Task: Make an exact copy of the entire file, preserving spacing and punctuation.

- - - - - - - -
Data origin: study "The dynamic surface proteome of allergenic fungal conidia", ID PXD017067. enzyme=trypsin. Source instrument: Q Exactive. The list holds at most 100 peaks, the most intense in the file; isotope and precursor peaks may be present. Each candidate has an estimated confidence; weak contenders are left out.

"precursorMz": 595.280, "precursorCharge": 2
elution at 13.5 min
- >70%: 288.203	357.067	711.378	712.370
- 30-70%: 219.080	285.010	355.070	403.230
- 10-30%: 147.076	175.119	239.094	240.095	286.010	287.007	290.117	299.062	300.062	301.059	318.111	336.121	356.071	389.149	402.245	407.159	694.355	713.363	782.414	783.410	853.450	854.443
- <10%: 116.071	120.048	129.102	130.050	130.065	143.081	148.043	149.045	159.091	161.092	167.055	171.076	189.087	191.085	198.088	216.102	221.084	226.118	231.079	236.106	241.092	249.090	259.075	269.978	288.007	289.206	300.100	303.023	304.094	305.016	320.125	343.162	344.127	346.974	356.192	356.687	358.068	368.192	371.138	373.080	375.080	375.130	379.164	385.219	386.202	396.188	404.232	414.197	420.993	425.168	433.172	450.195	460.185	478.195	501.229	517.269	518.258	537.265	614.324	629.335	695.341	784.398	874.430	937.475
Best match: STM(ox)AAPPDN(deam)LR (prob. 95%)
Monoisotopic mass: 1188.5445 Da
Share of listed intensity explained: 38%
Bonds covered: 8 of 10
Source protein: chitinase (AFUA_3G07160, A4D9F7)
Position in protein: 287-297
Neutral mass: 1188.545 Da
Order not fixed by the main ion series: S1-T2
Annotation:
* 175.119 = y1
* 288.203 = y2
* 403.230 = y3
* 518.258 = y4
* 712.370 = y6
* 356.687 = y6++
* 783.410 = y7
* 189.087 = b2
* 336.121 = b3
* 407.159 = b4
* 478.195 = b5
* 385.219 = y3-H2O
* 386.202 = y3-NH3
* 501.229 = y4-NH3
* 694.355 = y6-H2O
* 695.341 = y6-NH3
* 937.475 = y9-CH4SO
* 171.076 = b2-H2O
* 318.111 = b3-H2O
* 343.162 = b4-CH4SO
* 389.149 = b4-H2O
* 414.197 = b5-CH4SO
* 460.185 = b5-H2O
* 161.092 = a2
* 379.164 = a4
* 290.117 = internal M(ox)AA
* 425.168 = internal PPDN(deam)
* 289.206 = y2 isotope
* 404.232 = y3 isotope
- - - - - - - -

Data origin: study "The dynamic surface proteome of allergenic fungal conidia", ID PXD017067. enzyme=trypsin. Source instrument: Q Exactive. The list holds at most 100 peaks, the most intense in the file; isotope and precursor peaks may be present. Each candidate has an estimated confidence; weak contenders are left out.

"precursorMz": 595.280, "precursorCharge": 2
elution at 13.5 min
- >70%: 288.203	357.067	711.378	712.370
- 30-70%: 219.080	285.010	355.070	403.230
- 10-30%: 147.076	175.119	239.094	240.095	286.010	287.007	290.117	299.062	300.062	301.059	318.111	336.121	356.071	389.149	402.245	407.159	694.355	713.363	782.414	783.410	853.450	854.443
- <10%: 116.071	120.048	129.102	130.050	130.065	143.081	148.043	149.045	159.091	161.092	167.055	171.076	189.087	191.085	198.088	216.102	221.084	226.118	231.079	236.106	241.092	249.090	259.075	269.978	288.007	289.206	300.100	303.023	304.094	305.016	320.125	343.162	344.127	346.974	356.192	356.687	358.068	368.192	371.138	373.080	375.080	375.130	379.164	385.219	386.202	396.188	404.232	414.197	420.993	425.168	433.172	450.195	460.185	478.195	501.229	517.269	518.258	537.265	614.324	629.335	695.341	784.398	874.430	937.475
Best match: STM(ox)AAPPDN(deam)LR (prob. 95%)
Monoisotopic mass: 1188.5445 Da
Share of listed intensity explained: 38%
Bonds covered: 8 of 10
Source protein: chitinase (AFUA_3G07160, A4D9F7)
Position in protein: 287-297
Neutral mass: 1188.545 Da
Order not fixed by the main ion series: S1-T2
Annotation:
* 175.119 = y1
* 288.203 = y2
* 403.230 = y3
* 518.258 = y4
* 712.370 = y6
* 356.687 = y6++
* 783.410 = y7
* 189.087 = b2
* 336.121 = b3
* 407.159 = b4
* 478.195 = b5
* 385.219 = y3-H2O
* 386.202 = y3-NH3
* 501.229 = y4-NH3
* 694.355 = y6-H2O
* 695.341 = y6-NH3
* 937.475 = y9-CH4SO
* 171.076 = b2-H2O
* 318.111 = b3-H2O
* 343.162 = b4-CH4SO
* 389.149 = b4-H2O
* 414.197 = b5-CH4SO
* 460.185 = b5-H2O
* 161.092 = a2
* 379.164 = a4
* 290.117 = internal M(ox)AA
* 425.168 = internal PPDN(deam)
* 289.206 = y2 isotope
* 404.232 = y3 isotope